Other Names (also known as):
The Basin started as a group of timber shanties in 1847. By 1890 there were ten buildings, including an "office" of the McLachlin Lumber Company, and a house which served as a stopping place for lumbermen heading to the local lumber camps. Also at that time there was a blacksmith shop and a number of storage buildings. In 1892 a small cabin was built, which served for a time as a hospital for victims of "black diphtheria". The bodies of six of these men lie in a nearby grave site. The small cabin is still standing. Later, in the 1930s there was a ranger cabin built to the north and west of the house, but long after the house and old Basin Depot had been demolished. A wooden garage was built across from the ranger cabin. The garage is in disrepair and has fallen in; the ranger cabin was removed in the late 1960s. In the 1940s or thereabouts another lumber camp was built at Basin Depot, but on the other side of the creek from the older buildings. This was removed in the 1960s. The Ottawa Chapter of the Ontario Archaeological Society has done work here, and will return to do more work in October 2009.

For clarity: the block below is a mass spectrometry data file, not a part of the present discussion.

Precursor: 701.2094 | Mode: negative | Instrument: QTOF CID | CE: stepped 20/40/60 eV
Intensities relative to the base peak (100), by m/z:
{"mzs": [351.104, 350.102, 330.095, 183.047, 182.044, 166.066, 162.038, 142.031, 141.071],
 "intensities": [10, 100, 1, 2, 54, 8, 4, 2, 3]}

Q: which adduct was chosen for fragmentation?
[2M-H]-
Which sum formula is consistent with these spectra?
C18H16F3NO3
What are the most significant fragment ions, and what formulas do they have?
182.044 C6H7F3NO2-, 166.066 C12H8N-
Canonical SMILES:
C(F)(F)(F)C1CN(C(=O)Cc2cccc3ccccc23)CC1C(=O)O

A dispersed rural community extending both directions along the Basin Road. People from as far as eleven miles updtream claimed to be associated with Basin Depot. This included the McIntyre family which lived near the current hydro-line, and the McGuey family which lived on a farm eight miles upstream then moved to the flats just west of the south end of Basin Lake. The McIntyre family moved out of Algonquin Park about 1909; the McGuey's were bought out in 1914 when Algonquin Park expanded eastward to include Guthrie Township. Also associated with Basin Depot were the O'Hare family, the McDonald family, and the Garvey family. All the families mentioned left Algonquin Park in 1914, as all were squatters, with no title to their land.
Source(s) of Information:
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